The other great thing about these bombs is that building them requires the use of specific workers.  In Part 2 we spoke about how crucial it was to allocate your different worker types properly.  This throws another wrench in the works by costing you actions.  It's all part of the timing and allocation that makes the game work so well.  Maybe there are some great board opportunities available to you, but you have to decide to go for them or to drop the big points.

Bombs also give you the ability to earn bonus points.  If you deplete one bomber on the bomber track and pay a certain amount of money, you can load the bomb onto your bomber and score an extra 5 points.  This can cause some great victories because someone can come from out of nowhere and load several small bombs and score a big amount of points.

LOD, on the other hand, is much more vanilla.  To complete your quests you need to get gold and different people to complete the quest.  You simply cash in your cubes and drop your completed quest down.  The cubes are supposed to represent different character types from D&D, but ultimately it fails badly.  When I played, people where just saying "I'll trade in 3 orange cubes and 2 black cubes to complete my quest."  It should be "I'll trade in 3 Fighters and 2 Rogues to complete this dangerous quest!" but it doesn't work out that way.  You simply cash in whatever you've got and put the card in front of you.  In my opinion, this kills the rich theme of the game and turns it into something incredibly average.  There was a golden opportunity here to use some plastic or even some nicely designed tokens to give you a sense of sending adventurers out.  Instead you're left literally pushing cubes.

In Part 1 we talked a lot about the theme of the 2 games and I gave the initial victory to Lords of Waterdeep.  Based on the paragraphs above, I'm reversing that decision.  The way you score points in TMP is so much richer and ties into the theme so much better.  LOD really fails to convey the sense of theme based on the use of boring cubes.  I understand that plastic would have cost a small fortune for all the minis it would have required but it would have been so much more enjoyable that way. Upon further review, Round 1 goes to The Manhattan Project!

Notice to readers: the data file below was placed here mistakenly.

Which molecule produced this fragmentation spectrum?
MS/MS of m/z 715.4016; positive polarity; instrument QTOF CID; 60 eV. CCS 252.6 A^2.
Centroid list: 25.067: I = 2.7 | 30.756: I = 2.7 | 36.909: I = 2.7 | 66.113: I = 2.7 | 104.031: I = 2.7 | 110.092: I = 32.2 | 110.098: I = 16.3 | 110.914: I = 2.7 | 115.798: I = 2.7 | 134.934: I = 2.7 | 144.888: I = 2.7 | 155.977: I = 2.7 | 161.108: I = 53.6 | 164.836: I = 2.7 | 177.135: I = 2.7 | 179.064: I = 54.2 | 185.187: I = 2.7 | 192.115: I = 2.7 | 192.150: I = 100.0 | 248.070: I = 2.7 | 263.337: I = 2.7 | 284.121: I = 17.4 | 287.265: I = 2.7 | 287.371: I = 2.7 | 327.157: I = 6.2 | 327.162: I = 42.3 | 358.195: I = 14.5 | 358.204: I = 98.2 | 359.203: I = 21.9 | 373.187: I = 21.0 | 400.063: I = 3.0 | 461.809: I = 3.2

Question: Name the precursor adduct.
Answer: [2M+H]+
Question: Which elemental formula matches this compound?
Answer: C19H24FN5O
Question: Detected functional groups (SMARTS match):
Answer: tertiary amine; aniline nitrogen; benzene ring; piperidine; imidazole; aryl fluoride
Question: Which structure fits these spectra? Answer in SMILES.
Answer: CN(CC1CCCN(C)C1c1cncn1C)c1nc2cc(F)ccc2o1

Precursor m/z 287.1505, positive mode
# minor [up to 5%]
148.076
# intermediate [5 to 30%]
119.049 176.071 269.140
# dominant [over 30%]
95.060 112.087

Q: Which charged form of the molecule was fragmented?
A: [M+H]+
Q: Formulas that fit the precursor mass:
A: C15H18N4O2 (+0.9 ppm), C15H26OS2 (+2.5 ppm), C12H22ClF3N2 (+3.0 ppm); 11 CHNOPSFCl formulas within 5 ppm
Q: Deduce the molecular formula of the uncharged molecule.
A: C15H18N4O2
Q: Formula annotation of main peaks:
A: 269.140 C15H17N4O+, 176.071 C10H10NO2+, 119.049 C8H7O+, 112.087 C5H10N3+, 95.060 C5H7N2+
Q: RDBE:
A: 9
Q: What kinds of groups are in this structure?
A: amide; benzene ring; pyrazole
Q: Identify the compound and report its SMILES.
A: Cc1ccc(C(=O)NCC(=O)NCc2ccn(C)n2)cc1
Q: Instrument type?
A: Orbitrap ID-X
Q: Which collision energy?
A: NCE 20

Between Parts 2 and 3, you should now know plenty about the gameplay of both games.  If you haven't figured it out by now, The Manhattan Project is far and away the winner of Round 2.  Lords of Waterdeep works prefectly and the gameplay is by no means bad.  I like it quite a bit, actually.  However, The Manhattan Project offers a much deeper and more fulfilling gameplay choices.

Part 3 will come early next week.  We'll talk about the components and then give the final wrap-up.  As always, you can follow us on Twitter @bgamereviewer to get updates and news bits as they happen.

3 comments :

Tim V said...

Agree with all of the above. Waterdeep, if cost was an issue, could have addressed the "boring cubes" issues with maybe cardboard punch outs with a little artwork to give it SOME flavor. I like LOW less and less as time goes by.

Anonymous said...

Wow...great article! I am the recent owner of both of these.
LoW has hit the table 3 times and Manhattan Project has yet to...
So, all I know is I am really enjoying Waterdeep's "simple" game play.
In contrast to Tim V above, we are liking LoW more and more as time goes by.

Anonymous said...

Cardboard cuts out? Do a search on "Lords of Waterdeep custom meeples" from Danny aka Relax.